On Watch Yacht Delivery & Training

On Watch Yacht Delivery & Training


Some of my Published Works & Journal

6 Jul 2023


2020-2023 were our busiest years yet!  Post Covid seemed to have sparked a flurry of new yacht owners and renewed interest in the freedom and beauty of being on the water.

Whether people chose to be bay sailors, coastal sailors or blue water open ocean explorers, the common thread seemed to be an appreciation for experiences on Mother Ocean!

We logged nearly 15,000 nautical miles, making safe, successful yacht deliveries up and down the US East Coast as well as to and from the Caribbean. Some were more challenging than others, but all brought us new opportunities for learning more and passing that knowledge on to our clients.

We have also completed about a dozen Owner Assisted/Training missions with our owners gaining invaluable experience as to what it takes to sail many miles over open ocean dealing with everything from weather forecasts to meal planning. 

In 2023, we surpassed 200 yacht deliveries logged! On top of that, Capt. Jeff Lewis has revisited his passion for racing on his Mirage 33’ “Slow Bell”.  We have won several cruising class regattas in a very competitive field of sailor in Tampa Bay.

As we approach the halfway mark of the year, we look forward to continuing to provide high quality experiences for our clients whether yo come along or stay at home and watch us track across the chart on our tracking site!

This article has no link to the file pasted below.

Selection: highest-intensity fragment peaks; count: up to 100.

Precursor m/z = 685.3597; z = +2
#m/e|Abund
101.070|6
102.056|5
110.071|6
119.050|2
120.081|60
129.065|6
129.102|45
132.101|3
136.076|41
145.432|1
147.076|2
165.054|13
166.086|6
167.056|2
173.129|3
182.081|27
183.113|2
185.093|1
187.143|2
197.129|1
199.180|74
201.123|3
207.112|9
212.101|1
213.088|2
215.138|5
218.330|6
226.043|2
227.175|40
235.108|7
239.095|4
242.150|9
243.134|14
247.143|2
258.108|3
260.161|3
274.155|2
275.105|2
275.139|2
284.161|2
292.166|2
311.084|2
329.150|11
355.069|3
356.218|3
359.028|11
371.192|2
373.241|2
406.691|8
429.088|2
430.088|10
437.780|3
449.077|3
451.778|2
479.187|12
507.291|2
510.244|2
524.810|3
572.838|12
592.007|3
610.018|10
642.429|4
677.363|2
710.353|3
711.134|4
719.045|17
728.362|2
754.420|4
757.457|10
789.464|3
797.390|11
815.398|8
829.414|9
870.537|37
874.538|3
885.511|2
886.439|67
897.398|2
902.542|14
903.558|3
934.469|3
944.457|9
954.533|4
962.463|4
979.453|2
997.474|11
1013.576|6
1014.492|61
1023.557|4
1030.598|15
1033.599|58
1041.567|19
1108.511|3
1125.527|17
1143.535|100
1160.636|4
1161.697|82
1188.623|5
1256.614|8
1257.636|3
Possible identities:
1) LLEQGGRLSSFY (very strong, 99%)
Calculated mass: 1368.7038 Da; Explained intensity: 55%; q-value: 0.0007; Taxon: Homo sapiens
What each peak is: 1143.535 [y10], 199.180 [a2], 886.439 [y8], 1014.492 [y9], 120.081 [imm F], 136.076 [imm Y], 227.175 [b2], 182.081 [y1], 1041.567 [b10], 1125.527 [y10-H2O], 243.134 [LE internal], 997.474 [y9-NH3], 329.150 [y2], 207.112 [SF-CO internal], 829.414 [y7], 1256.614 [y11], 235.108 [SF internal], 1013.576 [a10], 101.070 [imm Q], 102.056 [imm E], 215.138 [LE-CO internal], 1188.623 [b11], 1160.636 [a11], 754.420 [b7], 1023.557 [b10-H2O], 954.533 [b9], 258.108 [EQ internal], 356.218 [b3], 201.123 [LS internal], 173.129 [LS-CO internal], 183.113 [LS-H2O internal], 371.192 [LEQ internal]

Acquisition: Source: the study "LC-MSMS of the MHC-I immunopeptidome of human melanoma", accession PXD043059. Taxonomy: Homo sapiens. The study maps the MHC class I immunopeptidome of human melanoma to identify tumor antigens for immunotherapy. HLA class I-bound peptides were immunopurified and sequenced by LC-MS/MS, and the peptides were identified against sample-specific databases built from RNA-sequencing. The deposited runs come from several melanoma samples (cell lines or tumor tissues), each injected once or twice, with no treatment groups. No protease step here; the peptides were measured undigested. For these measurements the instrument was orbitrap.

Contact us today to join us!

13 Dec 2017

 Without a shadow of a doubt, 2017 was by far the busiest and most challenging year of all the years we've been in this business!  17 Deliveries and countless training classes and clinics. It started in January with a wild ride to Road Harbor, BVI on Molly Too, a Jeanneau 519 and culminated on the FP 44' Helia Southern Sun with a blisteringly fast run from Annapolis, MD. to Marsh Harbor, Bahamas in under 7 Days.

The story of the year of course was our Hurricane Season which was one of the most destructive in memory.  Hurricane Irma and Maria did incalculable damage to the Virgin Islands, Puerto Rico and at the time of this writing, are still struggling to overcome the devastation.  Despite the massive damage, everyone in the islands is working hard to rebuild quickly.  Kirstie Palmer and her crew at BVI Yacht Charters are working from sun up until sun down repairing and in some cases, overhauling boats back to seaworthy condition with amazing results.

We arrived in early November with the first new charter boat replacement in the islands. The scale of damage was overwhelming, but we're told it was a vast improvement since the storms.  We visited Jost Van Dyke and witnessed the damage at White Bay.  The famous Soggy Dollar was under reconstruction as well as some of the smaller establishments that benefited from the overspill, such as Coco Locos owned by Uncle Wendell.  We spent a good hour or so listening to him tell us about his experience weathering the storm packing winds of well over 200 mph for over 2 hours.

While he told us his harrowing tale, we could see in his face, that he was reliving the experience as you would hear a story from someone with PTSD in wartime.  His voice cracked as he described his sister being blown into a tree and breaking her hip as she endeavored to seek shelter from the home which had its roof blown off.  She was stranded in that tree until the eye of the storm passed overhead allowing the family to retrieve her and bring her to the only concrete shelter on the beach where they hunkered down for the second half of the storm.  Uncle Wendell wept a bit as he described "A thirty foot wave broke and took away my bar and my home!"